South Africa’s rand led losses across emerging market currencies on Wednesday as commodity prices retreated, while stocks extended declines into a fourth session as the virus-driven risk-off sentiment persisted.
The rand fell 0.8% and was the worst performer in Europe, Middle East and Africa (EMEA), as a drop in iron ore, base metal and gold prices added to pressure from broader weakness in sentiment.
Easing June inflation data also pointed to the South African central bank standing pat on interest rates at its Thursday meeting. The country’s benchmark lending rate currently stands at a record-low 3.5%.
High-yielding currencies such as the rand tend to demonstrate bigger swings in response to changing sentiment.
In broader emerging markets (EM), MSCI’s index of currencies extended losses into a fourth straight day. While the pace of losses appeared to be slowing, EMs remained under pressure from concerns over the Delta Covid variant.
The dollar continued to rise on safe-haven demand.
MSCI’s index of EM stocks fell 0.2%, extending losses into a fourth straight session. The index has lost nearly 3% over the past three days, and has nearly lost all of its gains so far this year.
Most bourses in EMEA rose on Wednesday. A bulk of the index’s losses came from Asia, where rising cases of the Delta variant eroded sentiment.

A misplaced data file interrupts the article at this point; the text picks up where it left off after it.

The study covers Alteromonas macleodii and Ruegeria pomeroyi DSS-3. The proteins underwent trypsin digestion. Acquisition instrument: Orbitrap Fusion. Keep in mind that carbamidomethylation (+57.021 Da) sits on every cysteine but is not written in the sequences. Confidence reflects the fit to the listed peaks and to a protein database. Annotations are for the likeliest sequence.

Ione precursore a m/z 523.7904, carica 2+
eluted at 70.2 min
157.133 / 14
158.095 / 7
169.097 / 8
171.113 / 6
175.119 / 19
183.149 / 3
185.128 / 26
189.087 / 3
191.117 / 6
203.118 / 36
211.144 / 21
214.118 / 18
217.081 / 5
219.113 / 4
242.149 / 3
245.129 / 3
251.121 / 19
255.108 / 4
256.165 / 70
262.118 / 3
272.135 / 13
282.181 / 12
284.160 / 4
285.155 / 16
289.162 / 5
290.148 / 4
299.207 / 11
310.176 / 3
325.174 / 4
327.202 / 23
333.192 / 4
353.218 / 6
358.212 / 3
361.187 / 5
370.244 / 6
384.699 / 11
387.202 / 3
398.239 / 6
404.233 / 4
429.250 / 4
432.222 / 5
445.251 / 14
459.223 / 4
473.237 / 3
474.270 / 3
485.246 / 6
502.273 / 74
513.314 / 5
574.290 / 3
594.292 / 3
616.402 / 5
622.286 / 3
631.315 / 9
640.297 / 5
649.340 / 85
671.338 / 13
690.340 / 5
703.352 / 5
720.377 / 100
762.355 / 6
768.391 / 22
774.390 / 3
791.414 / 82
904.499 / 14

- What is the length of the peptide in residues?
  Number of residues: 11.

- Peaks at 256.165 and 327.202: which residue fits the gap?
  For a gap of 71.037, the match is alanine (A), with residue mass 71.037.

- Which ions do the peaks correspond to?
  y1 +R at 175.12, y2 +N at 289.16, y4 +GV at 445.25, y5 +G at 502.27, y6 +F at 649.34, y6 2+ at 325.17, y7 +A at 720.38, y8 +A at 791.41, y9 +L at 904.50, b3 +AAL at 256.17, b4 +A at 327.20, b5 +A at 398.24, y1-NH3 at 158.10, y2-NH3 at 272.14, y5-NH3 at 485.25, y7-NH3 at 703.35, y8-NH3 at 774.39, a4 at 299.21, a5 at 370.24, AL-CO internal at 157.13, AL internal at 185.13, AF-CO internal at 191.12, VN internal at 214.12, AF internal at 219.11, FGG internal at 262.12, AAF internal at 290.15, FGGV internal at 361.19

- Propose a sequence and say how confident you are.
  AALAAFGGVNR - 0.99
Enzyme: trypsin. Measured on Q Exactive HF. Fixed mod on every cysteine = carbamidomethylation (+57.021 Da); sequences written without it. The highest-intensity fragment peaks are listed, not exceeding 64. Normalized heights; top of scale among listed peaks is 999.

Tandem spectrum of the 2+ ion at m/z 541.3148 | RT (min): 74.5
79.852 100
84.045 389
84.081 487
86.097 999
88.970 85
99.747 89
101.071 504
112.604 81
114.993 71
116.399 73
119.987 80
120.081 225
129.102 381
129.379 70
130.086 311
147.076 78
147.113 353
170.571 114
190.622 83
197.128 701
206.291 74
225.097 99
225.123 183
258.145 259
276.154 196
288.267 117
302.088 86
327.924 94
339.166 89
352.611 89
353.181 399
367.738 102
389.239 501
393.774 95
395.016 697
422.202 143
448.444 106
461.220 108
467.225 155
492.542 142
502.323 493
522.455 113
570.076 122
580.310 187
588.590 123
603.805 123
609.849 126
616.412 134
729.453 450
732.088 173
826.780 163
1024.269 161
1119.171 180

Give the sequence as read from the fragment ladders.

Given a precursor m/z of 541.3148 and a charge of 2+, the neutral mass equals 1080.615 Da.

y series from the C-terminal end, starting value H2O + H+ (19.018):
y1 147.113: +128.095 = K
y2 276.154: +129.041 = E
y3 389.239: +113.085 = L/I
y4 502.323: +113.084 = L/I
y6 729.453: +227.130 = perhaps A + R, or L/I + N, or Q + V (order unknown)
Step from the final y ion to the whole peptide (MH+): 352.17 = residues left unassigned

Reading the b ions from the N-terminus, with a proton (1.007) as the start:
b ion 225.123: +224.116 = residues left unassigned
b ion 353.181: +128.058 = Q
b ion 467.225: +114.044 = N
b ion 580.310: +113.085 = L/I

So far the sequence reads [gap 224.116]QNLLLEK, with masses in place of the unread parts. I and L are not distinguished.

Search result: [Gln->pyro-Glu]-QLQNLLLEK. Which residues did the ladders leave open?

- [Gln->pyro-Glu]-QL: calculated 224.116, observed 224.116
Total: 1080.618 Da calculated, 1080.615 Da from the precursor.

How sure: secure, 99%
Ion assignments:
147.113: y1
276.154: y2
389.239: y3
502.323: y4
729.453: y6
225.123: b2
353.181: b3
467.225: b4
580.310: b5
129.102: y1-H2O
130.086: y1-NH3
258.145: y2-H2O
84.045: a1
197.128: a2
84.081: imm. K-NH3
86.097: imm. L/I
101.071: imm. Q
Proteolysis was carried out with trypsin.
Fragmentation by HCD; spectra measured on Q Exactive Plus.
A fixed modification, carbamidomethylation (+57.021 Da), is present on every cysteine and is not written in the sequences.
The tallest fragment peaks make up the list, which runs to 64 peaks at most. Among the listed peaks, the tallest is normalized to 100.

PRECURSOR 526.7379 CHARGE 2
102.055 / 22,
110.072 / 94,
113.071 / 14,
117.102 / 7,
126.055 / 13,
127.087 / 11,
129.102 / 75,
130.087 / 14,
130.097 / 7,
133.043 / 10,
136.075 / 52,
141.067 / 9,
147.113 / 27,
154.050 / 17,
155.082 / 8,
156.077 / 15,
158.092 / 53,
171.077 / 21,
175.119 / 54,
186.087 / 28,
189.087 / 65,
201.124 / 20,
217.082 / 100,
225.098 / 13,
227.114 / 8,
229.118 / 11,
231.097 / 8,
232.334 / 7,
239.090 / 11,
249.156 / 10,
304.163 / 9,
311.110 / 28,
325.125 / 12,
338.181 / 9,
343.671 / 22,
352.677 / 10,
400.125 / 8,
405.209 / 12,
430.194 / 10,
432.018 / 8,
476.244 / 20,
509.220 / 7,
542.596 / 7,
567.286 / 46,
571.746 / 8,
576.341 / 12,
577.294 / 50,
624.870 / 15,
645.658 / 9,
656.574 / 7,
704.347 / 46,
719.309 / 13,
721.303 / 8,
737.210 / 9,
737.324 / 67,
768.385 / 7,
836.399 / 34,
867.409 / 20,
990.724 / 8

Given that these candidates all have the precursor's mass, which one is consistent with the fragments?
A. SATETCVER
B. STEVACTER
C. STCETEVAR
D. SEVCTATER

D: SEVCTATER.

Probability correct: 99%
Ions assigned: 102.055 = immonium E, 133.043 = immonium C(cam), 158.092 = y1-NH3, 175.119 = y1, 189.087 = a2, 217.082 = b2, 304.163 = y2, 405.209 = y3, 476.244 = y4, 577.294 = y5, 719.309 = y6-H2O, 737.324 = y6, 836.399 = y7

But some analysts said the recent losses in EM stocks could make them attractive for bargain buys, especially if a vaccine-led economic recovery picks up steam this year.
“Given the combination of tailwinds and relatively appealing valuations, we expect the MSCI Emerging Markets index to gain around 10% by the end of December and 14% by June 2022, outperforming global equities,” Mark Haefele, chief investment officer Global Wealth Management, UBS, wrote in a note.
Haefele added that if the current rate of vaccinations in EMs is to continue, the median rate of vaccinations in EM by the year-end would be about 65% of the population.
Russia’s rouble fell 0.3%, tracking losses in oil prices. Crude prices were hit by a surprise rise in US oil inventories, as well as concerns over waning demand due to Covid-19.
Central European currencies retreated against the euro and dollar.